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The three-judge panel that will hear same-sex marriage appeals from Utah and Oklahoma brings years of experience to the task, and what one court observer says is a "slightly" conservative bent.

The 10th Circuit Court of Appeals judges, selected Monday via a computerized random lottery system, are Paul J. Kelly Jr.; Carlos F. Lucero; and Jerome A. Holmes. Holmes was one of the two judges who rejected Utah's request that U.S. District Court Judge Robert J. Shelby's decision overturning the marriage ban be stayed, eventually granted by the U.S. Supreme Court.

The three will preside over oral arguments in the Utah appeal on April 10 in Denver; they will hear the Oklahoma case on April 17. Parties in both cases agreed to the parallel but separate proceedings.

Kelly was nominated to the bench by former President George H.W. Bush in 1991 and took his seat in April 1992. Lucero was nominated in March 1995 by former President Bill Clinton and was confirmed by the U.S. Senate months later. Holmes was nominated by former President George W. Bush in May 2006 and took his seat months later.

"My sense is this panel is slightly more politically conservative than an average 10th Circuit panel, but how any specific judge will resolve this issue is unclear and may not reflect political views," said Carl Tobias, a law professor at the University of Richmond School of Law and a judicial appointment expert.

Kelly, 73, is a graduate of the University of Notre Dame and Fordham University School of Law, after which he went into private practice. He served two terms as a representative in the New Mexico Legislature, from 1977 to 1981. Kelly, who works from Santa Fe, is a volunteer firefighter and EMT.

In a 2004 interview with Howard J. Bashman for the "How Appealing" blog on appellate litigation, Kelly said personal and political leanings "should play no role in deciding a case. It is completely inappropriate to decide cases based solely on one's own personal preferences."

He added that the politicization of the judicial confirmation process "erodes respect for the judiciary by implying that what cannot be achieved legislatively may be achieved through judicial selection."

Kelly offered several tips for attorneys appearing before 10th Circuit panels, including a caution that they carefully proofread their briefs.

"You don't want us distracted from the merits by missing verbs, misspelled names, incorrect citations, improper grammar or sentences that run for pages," Kelly told Bashman.

The state may have avoided a miscue on that point when it requested and received permission to file a corrected reply brief that addressed some 90 errors ranging from incorrect page citations to missing case names, spelling and punctuation errors.

Lucero, 73, is a graduate of Adams State College (Colorado) and George Washington University Law School in Washington, D.C.; Senate Majority Leader Harry Reid, D-Nev,, was a law school classmate. Lucero was a law clerk for a District of Colorado judge and then went into private practice. Lucero was an adjunct professor at this alma mater from 1968 to 1995. He was the first Hispanic president of the Colorado Bar Association and the founding member of Colorado Rural Legal Services.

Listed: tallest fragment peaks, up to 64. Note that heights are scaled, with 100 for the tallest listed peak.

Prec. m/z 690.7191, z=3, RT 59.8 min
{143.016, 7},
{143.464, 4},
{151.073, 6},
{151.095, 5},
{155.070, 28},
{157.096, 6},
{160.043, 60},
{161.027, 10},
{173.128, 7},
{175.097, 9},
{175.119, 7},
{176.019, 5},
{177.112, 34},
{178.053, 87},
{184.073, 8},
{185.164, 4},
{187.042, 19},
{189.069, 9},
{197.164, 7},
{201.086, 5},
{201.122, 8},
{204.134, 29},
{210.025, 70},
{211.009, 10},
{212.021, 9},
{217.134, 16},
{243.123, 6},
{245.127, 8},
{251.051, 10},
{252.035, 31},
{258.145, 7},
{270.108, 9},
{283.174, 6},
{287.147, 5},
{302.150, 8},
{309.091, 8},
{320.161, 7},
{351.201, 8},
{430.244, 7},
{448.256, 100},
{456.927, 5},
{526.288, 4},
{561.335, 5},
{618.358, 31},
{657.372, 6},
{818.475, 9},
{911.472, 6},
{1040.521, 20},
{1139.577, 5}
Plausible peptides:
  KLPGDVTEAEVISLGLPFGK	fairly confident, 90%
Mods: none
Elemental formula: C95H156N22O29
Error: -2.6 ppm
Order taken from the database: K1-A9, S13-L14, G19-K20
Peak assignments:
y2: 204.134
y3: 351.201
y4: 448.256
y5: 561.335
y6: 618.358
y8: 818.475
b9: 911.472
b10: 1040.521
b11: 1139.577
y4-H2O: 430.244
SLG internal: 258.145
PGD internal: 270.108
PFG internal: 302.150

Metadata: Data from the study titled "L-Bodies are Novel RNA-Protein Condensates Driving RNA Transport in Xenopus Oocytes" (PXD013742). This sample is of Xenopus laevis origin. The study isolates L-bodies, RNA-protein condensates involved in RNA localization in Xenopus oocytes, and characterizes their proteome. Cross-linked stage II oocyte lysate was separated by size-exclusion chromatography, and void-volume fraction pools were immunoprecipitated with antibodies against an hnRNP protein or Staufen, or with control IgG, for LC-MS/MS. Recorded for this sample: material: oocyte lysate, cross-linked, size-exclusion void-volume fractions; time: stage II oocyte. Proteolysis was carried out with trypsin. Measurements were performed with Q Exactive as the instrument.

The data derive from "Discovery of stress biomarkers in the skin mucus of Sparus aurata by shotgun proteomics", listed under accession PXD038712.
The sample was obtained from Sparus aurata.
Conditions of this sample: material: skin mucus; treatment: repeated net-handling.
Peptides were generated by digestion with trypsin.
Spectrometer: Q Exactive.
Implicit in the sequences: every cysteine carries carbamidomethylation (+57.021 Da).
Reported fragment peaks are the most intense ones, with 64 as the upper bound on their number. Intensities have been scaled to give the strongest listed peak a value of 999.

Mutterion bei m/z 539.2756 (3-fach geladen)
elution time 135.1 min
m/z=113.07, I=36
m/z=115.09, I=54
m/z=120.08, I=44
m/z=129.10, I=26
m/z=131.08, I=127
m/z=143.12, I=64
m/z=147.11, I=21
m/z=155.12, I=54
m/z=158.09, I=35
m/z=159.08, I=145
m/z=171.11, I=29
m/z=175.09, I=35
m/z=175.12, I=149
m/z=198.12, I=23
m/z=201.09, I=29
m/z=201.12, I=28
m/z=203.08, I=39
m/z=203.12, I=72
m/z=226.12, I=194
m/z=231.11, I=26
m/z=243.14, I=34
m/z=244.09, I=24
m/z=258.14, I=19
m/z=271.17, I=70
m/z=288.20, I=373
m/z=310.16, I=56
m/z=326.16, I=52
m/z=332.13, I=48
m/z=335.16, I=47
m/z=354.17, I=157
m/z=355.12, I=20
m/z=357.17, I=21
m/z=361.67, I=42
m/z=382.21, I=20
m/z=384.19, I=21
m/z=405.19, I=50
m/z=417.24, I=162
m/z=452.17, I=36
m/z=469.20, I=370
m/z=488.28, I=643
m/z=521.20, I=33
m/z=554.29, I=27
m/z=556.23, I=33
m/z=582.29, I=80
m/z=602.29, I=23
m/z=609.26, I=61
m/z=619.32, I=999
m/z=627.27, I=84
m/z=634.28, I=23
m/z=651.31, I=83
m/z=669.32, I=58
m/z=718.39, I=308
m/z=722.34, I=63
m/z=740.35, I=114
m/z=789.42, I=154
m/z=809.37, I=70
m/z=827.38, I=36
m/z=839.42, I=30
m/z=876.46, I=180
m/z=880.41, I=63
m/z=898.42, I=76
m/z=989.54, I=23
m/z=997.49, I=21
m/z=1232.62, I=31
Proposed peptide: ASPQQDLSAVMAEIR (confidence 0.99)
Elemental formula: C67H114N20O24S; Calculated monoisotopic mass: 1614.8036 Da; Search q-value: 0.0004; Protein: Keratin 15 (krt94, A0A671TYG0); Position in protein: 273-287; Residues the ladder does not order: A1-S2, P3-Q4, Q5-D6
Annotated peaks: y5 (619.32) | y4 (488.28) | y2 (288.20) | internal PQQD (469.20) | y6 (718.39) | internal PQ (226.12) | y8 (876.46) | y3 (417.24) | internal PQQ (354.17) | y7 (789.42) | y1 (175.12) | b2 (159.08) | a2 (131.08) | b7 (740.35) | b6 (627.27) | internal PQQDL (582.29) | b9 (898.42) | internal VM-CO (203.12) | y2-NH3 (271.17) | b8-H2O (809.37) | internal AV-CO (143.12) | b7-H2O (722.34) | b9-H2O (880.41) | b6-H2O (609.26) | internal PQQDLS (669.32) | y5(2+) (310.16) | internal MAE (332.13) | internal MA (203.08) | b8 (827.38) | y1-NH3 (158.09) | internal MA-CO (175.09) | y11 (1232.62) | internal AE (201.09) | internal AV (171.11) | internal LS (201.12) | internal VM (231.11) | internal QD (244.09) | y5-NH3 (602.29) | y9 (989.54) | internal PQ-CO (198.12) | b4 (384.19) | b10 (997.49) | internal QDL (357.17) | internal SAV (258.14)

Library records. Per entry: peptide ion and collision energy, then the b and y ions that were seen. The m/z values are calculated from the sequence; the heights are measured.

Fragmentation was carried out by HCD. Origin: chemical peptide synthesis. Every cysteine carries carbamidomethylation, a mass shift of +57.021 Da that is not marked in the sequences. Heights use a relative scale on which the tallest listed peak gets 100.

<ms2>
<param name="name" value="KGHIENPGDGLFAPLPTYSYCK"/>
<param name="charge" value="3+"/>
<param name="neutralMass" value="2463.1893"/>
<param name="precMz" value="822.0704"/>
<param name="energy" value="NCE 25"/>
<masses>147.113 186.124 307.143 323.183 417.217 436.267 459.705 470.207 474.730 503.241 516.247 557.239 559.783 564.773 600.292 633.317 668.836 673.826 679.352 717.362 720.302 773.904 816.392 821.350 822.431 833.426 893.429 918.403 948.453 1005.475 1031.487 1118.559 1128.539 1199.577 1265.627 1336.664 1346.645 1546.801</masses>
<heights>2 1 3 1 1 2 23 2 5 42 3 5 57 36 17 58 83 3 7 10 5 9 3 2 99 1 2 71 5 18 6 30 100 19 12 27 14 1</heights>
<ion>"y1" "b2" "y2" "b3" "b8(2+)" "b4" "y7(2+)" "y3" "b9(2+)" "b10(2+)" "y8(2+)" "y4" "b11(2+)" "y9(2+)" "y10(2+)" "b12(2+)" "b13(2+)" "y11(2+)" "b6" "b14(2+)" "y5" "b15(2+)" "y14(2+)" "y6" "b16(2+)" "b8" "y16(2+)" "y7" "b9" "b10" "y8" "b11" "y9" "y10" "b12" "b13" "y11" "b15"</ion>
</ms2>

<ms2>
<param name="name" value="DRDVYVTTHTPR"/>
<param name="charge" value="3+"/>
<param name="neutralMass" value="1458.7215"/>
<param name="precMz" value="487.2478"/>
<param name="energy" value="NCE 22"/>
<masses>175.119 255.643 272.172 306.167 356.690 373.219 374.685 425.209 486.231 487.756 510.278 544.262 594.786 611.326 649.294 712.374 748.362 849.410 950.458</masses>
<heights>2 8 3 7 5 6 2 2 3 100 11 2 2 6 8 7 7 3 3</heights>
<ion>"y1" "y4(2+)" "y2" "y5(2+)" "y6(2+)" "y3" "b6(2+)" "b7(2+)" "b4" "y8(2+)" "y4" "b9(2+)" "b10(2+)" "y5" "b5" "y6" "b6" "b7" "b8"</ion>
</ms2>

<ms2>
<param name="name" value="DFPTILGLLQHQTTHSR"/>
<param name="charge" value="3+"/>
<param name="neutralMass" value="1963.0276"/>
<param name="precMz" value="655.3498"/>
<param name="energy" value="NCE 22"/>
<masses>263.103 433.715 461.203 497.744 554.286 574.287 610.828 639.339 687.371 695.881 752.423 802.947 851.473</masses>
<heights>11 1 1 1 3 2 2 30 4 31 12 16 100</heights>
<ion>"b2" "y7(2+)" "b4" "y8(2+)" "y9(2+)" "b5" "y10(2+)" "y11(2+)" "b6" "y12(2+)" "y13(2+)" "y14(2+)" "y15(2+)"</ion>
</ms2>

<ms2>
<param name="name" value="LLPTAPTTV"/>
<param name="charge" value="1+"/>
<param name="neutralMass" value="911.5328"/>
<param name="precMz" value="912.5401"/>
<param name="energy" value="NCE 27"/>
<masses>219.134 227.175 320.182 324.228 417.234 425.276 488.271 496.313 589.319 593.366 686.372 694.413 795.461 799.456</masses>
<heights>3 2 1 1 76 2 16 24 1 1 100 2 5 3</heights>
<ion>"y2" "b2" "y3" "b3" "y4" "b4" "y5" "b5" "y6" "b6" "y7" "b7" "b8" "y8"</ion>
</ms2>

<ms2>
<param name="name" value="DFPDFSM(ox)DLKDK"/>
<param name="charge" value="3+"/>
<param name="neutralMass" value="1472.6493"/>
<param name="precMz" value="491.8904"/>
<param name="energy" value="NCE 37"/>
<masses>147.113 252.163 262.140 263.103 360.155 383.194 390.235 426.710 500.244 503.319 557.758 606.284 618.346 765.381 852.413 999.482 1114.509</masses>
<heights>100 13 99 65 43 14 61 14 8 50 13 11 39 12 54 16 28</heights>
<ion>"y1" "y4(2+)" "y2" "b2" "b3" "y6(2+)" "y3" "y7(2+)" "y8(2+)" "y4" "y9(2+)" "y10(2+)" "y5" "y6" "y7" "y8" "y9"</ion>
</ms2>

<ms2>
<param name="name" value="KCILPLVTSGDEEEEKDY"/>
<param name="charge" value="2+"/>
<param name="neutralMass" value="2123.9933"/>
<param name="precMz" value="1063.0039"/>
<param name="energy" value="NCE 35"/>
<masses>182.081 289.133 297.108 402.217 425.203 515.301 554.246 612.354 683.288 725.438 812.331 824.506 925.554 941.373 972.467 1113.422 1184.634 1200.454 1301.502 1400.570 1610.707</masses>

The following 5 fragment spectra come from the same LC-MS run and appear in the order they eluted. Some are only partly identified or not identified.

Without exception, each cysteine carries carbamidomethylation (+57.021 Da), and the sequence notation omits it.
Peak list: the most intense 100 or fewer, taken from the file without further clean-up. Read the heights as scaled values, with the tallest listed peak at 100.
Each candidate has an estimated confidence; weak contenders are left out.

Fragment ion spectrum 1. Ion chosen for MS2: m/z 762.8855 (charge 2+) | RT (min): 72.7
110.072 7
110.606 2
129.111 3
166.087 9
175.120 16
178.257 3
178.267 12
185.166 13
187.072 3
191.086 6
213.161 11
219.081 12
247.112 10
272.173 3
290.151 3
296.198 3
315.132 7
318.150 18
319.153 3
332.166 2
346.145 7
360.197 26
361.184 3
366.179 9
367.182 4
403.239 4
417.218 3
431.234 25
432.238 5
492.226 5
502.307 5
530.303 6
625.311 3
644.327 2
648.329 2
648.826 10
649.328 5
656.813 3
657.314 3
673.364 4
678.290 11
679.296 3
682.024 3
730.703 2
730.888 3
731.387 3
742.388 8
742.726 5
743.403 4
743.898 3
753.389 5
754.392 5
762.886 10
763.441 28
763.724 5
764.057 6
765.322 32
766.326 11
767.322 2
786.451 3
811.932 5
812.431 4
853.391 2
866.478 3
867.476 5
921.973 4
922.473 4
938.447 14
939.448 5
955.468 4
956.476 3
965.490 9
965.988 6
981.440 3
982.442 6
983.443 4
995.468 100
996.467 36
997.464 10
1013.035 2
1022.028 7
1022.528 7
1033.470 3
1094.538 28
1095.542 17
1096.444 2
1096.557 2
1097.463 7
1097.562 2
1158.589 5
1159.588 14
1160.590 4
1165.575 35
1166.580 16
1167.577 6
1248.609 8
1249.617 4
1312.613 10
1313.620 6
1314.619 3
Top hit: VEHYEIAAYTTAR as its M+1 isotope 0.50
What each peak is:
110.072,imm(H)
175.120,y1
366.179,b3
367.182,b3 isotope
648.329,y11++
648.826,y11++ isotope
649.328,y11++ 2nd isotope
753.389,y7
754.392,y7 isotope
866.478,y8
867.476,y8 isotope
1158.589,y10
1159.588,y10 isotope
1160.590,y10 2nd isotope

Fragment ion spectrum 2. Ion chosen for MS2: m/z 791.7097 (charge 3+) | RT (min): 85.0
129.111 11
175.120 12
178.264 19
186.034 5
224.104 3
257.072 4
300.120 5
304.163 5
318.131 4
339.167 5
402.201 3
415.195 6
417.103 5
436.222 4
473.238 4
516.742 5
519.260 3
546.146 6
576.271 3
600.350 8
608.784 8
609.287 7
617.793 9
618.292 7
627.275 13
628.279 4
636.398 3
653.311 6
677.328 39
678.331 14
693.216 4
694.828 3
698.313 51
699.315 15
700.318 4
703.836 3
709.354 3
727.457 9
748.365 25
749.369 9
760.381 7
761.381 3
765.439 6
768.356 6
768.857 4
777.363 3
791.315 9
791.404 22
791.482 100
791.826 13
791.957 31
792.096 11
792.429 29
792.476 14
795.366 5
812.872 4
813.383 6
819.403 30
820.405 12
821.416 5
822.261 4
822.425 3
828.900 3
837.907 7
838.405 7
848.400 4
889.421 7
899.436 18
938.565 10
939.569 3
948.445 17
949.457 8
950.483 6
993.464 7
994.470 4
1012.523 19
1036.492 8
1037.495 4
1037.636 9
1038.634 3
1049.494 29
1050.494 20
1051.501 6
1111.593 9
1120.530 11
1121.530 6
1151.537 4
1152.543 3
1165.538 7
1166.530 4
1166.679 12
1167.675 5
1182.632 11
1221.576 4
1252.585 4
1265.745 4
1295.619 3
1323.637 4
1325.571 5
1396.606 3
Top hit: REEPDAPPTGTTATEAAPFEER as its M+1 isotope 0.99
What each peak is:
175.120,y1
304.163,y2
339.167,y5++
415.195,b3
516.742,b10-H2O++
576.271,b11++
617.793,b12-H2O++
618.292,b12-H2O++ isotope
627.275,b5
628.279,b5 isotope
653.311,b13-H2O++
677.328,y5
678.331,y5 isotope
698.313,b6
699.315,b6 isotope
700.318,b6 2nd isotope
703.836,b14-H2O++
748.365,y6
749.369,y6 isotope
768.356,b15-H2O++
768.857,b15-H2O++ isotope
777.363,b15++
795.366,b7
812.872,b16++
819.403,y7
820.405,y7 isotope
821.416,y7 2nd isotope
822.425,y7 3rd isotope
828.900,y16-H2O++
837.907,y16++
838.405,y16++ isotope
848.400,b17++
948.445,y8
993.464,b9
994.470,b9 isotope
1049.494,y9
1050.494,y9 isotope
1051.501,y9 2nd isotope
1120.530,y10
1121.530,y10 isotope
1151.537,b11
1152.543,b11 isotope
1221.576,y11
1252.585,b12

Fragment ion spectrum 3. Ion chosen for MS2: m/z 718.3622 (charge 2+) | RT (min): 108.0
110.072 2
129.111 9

During a 2001 panel discussion printed in the New Mexico Law Review, Lucero described a "terrific" brief as one that "concisely, precisely and meticulously" states the issues and why reversal is warranted as a matter of law. Among "pet peeves" he mentioned: unfocused and overly long briefs, which he said attorneys should avoid "at all costs."

With that comment in mind, Lucero may cringe when he digs into the briefs filed by Utah and attorneys representing the three same-sex couples who successfully challenged the state's ban on same-sex marriages. Each filed briefs that exceeded 100 pages.

Lucero said he likes amicus briefs, which is a good thing, given that there are nearly 60 filed in the Utah case alone. His advice to attorneys making oral arguments: Get to the point.

Holmes, 51, was the first African-American appointed to the 10th Circuit Court after a Senate confirmation vote that split 67-30 along partisan lines. The Leadership Conference of Civil Rights opposed Holmes' nomination because of his criticism of affirmative action and support for the death penalty.

Holmes was described at the time of his confirmation by David Lat on an "Above The Law" blog post as "extremely conservative." According to the Congressional Record of the nomination hearings, Holmes was hailed for his "demonstrated understanding" of the limited role of the federal judiciary under the U.S. Constitution. He was quoted as having said that he recognized "very clearly the distinction between the role of a writer on social policy issues in their personal capacity and the role of a judge in adjudicating the rights and liberties of individual litigants."

Holmes also said that as a judge it would be "inappropriate for me to import my personal views on policy issues into the decision-making process."

Holmes is a graduate of Wake Forest University, Georgetown University Law Center and Harvard University. He clerked for two federal judges, including Judge William J. Holloway Jr. of the 10th Circuit. Holmes spent three years in private practice in Washington, D.C., and then a decade as an assistant U.S. attorney for the western district of Oklahoma, where he was part of the prosecution team in the Oklahoma City bombing case. He also served as the anti-terrorism coordinator for the western district. Holmes briefly returned to private practice before being appointed to the court.